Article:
From gambling to government websites, the Asia-Pacific region is under attack by a new threat actor, which has been spotted going after a wide range of targets to steal their data. Cybersecurity analyst Group-IB says it disabled the gang’s command and control center but expects it to regroup.
Dubbed GambleForce by the cybersecurity analyst, the gang uses structured query language (SQL) injection attacks, an old faithful in the cybercrime arsenal, to siphon off sensitive data. But what it does with that data, Group-IB’s investigators have been unable to determine so far.
What does seem beyond doubt is that GambleForce is not picky when it comes to selecting targets. Two dozen entities in the government, gambling, retail, travel, and jobseeking sectors have found themselves in the firing line across Asian-Pacific countries, including Australia, China, India, and South Korea.
The group uses open-source – in other words, freely available – digital tools, including the much-misused Cobalt Strike to launch its SQL injection attacks, which occur when deliberately contaminated data is sent to a target system as part of a seemingly routine query to trick it into allowing further data to be accessed without proper authorization.
Despite the basic nature of such attacks, GambleForce appears to have enjoyed some success since appearing on the scene in September, until Group-IB’s emergency response team knocked out its server and effectively disabled its operations.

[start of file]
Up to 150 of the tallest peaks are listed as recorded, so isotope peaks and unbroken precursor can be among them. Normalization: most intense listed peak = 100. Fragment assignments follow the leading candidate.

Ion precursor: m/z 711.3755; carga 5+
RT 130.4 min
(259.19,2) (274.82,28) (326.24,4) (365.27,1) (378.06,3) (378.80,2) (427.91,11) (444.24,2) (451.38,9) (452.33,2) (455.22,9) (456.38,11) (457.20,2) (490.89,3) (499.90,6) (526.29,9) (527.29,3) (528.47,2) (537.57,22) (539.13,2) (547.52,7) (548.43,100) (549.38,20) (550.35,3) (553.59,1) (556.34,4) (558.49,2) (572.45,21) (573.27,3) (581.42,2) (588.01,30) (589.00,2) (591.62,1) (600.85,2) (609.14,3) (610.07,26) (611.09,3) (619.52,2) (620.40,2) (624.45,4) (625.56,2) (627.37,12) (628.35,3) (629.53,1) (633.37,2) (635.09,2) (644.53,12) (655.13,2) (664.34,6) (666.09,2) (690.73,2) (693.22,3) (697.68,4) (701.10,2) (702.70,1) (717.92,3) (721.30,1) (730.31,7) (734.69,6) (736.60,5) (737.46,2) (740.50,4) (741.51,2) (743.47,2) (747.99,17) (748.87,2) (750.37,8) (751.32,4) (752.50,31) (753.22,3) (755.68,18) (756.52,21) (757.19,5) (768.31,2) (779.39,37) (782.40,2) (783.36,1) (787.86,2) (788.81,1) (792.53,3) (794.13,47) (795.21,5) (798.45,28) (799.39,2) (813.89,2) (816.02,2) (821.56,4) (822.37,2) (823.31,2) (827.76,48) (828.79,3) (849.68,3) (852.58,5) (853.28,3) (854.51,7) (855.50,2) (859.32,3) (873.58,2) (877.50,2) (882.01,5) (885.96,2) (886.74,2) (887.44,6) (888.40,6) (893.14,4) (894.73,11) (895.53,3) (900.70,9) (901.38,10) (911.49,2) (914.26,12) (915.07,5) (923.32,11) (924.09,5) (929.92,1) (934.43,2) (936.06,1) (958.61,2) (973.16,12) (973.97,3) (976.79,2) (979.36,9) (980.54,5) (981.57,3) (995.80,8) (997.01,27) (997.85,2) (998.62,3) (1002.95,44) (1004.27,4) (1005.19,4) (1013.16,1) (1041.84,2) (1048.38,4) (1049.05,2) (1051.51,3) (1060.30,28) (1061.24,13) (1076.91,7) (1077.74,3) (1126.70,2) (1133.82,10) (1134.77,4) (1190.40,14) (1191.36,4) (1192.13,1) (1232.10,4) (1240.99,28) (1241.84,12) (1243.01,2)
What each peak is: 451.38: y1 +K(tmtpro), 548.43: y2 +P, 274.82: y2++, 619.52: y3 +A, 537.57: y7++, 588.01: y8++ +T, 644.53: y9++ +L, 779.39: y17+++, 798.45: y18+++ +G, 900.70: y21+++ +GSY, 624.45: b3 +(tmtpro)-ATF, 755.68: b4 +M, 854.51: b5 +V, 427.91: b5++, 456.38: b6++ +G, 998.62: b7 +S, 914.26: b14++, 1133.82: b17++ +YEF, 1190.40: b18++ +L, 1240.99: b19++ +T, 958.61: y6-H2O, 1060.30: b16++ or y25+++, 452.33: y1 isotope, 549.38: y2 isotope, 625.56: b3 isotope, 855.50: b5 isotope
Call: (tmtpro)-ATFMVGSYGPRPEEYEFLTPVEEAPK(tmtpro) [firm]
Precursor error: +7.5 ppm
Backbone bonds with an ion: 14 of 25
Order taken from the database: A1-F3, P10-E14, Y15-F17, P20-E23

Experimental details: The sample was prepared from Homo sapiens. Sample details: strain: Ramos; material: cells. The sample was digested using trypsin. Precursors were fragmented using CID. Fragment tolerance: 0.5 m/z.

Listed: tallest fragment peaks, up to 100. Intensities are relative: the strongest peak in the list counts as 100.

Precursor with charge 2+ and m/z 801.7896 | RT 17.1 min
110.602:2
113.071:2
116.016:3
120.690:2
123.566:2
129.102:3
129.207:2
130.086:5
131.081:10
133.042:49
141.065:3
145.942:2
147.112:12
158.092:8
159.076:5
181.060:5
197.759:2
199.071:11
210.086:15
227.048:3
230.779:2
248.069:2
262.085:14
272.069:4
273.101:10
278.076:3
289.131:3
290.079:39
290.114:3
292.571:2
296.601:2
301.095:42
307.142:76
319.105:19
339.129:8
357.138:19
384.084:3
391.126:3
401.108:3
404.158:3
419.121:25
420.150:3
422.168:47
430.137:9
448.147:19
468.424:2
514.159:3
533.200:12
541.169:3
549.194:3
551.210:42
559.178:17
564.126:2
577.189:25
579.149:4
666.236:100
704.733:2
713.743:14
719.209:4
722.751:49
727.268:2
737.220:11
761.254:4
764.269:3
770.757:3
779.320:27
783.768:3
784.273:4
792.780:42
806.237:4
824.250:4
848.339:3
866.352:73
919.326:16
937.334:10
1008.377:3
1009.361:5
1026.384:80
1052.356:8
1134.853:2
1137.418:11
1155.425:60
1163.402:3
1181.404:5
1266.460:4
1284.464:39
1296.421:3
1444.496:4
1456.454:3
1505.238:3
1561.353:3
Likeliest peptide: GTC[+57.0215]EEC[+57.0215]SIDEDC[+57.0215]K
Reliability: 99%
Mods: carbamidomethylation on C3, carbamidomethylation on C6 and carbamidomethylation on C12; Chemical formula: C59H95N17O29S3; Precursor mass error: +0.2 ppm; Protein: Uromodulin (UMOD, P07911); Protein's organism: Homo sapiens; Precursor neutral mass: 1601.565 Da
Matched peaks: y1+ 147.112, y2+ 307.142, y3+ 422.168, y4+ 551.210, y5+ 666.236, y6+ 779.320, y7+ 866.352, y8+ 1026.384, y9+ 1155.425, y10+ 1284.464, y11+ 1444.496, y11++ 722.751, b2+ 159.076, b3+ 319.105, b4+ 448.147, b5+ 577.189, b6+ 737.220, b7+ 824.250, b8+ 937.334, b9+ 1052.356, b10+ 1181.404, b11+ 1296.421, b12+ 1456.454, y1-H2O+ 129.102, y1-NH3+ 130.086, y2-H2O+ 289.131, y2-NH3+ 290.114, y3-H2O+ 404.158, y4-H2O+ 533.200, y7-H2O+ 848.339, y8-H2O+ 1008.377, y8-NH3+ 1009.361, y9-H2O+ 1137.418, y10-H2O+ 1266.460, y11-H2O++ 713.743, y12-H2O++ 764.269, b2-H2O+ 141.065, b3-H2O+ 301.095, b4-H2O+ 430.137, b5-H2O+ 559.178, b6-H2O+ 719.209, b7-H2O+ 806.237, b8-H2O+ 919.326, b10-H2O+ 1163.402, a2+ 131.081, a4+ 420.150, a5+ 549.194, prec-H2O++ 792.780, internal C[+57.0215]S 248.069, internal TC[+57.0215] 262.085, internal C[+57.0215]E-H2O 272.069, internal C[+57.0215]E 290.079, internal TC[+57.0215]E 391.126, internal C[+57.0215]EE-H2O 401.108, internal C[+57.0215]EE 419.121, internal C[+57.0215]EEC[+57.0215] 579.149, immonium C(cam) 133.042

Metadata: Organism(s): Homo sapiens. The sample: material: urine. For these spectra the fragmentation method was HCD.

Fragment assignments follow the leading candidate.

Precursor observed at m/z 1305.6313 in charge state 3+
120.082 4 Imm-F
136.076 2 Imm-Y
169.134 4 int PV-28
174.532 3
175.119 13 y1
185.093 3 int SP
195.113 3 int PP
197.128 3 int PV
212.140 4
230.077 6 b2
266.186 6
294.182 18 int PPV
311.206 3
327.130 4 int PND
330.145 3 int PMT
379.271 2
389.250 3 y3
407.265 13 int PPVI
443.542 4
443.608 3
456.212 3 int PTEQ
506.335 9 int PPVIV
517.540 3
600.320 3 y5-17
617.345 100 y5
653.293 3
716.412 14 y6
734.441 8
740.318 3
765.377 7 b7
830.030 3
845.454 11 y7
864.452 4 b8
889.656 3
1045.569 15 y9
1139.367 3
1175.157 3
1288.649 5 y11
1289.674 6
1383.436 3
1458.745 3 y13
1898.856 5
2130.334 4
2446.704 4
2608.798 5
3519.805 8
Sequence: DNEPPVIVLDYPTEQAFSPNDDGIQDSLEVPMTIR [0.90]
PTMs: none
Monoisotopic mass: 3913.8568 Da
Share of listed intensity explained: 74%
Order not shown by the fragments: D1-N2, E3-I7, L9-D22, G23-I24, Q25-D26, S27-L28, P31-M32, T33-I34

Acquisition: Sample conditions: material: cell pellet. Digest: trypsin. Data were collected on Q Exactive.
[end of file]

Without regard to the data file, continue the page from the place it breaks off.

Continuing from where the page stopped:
“In some instances, the attackers stopped after performing reconnaissance,” added Group-IB. “In other cases, they successfully extracted user databases containing logins and hashed [i.e., protected] passwords, along with lists of tables from accessible databases.”
It added: “Rather than looking for specific data, the threat actor attempts to exfiltrate any available piece of information within targeted databases, such as hashed and plain text user credentials. What the group does with the stolen data remains unknown so far.”
Group-IB says it believes GambleForce will return before long to continue its campaign. It has already been spotted further afield during one attack on a target in Brazil that sought to exploit a vulnerability in the open-source content management system Joomla.
In that case, the cyberattack failed to extract any data, but Group-IB says it’s only a matter of time before the gang rearms.
“We believe that GambleForce is most likely to regroup and rebuild their infrastructure before long and launch new attacks,” it said.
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